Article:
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Google keeps ex-Googlers close by investing in their startups

Google investing in startups of former employees

Not long ago, Google had one of the biggest social networks — at least in Brazil and India.

Social site Orkut had a sizable presence in those two countries but not elsewhere, leading Google to shut its doors in 2014. The founder, Orkut Büyükkökten, is trying again with Hello Network, a new network based on interests.

Hello is not part of Google — but it's got some Google cash.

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According to multiple sources, Google has recently backed several early startups from former employees, including Hello, adding to Google's already complex weave of corporate financing.

It's unlikely Google is deploying these funds to dig back into social media or generate massive returns. Instead, these deals seem mostly about Google's ongoing attempt to keep familiar engineers close to the company fold.

A rep for Google declined to comment. Büyükkökten and two other founders backed this way — Keith Coleman and Noam Lovinsky, former Google product managers — did not return requests for comment.

Google is funding the companies using convertible notes, according to a source familiar with the deals. While Google's staff is acting as an adviser, the search giant does not have special rights in the terms, like first dibs on an acquisition, according to the source.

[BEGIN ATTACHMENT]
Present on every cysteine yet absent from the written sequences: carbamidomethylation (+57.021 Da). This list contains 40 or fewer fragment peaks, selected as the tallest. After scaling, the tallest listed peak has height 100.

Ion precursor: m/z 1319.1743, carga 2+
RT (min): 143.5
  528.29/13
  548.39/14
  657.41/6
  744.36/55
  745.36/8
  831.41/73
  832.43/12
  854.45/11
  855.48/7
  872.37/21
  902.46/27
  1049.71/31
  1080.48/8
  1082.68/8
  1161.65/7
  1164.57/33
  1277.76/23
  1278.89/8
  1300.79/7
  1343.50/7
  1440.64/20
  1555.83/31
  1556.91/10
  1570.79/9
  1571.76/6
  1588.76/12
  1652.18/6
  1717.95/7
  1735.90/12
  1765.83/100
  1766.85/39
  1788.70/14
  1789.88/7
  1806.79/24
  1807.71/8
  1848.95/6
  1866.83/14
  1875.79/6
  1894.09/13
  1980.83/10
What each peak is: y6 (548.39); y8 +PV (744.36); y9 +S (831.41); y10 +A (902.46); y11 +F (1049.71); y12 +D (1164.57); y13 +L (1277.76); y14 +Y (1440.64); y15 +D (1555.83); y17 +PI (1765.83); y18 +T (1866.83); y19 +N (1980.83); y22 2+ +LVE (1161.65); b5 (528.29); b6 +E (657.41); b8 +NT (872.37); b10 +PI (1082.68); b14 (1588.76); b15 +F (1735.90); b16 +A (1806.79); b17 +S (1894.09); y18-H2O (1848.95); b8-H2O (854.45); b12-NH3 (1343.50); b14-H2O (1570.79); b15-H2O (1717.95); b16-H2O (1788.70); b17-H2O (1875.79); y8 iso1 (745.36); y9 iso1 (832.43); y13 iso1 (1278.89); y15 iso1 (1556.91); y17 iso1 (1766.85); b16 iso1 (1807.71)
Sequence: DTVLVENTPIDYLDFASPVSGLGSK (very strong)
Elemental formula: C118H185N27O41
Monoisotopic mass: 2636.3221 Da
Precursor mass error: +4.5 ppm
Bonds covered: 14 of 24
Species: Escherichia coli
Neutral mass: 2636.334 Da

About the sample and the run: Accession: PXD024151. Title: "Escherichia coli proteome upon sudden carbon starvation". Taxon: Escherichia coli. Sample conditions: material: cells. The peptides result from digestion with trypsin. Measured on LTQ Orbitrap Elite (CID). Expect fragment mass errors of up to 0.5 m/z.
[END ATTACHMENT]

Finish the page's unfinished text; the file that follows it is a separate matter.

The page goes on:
These funds are coming directly from Google, the internet company, generated by M&A boss Don Harrison and his team. They're not from Google Capital or GV, the investment arms of Google parent Alphabet, which back bigger startups.

I don't know how large these investments are, but sources indicate that they're less than $10 million. And Google has quietly been making these sorts of investments over the past couple years.

This arrangement is different from bigger strategic investments Harrison et al. have made off Google's balance sheet — like those in Elon Musk's SpaceX and augmented reality whatsit Magic Leap.

It's also different from Area 120, the startup incubator that Harrison is helping to oversee, which hopes to keep Googlers with an entrepreneurial itch inside the company.

In essence, Google has long fixated on keeping its fingers in every cranny of Silicon Valley. Here are some more tentacles.

By Mark Bergen,

CNBC's parent NBCUniversal is an investor in Recode's parent Vox, and the companies have a content-sharing arrangement.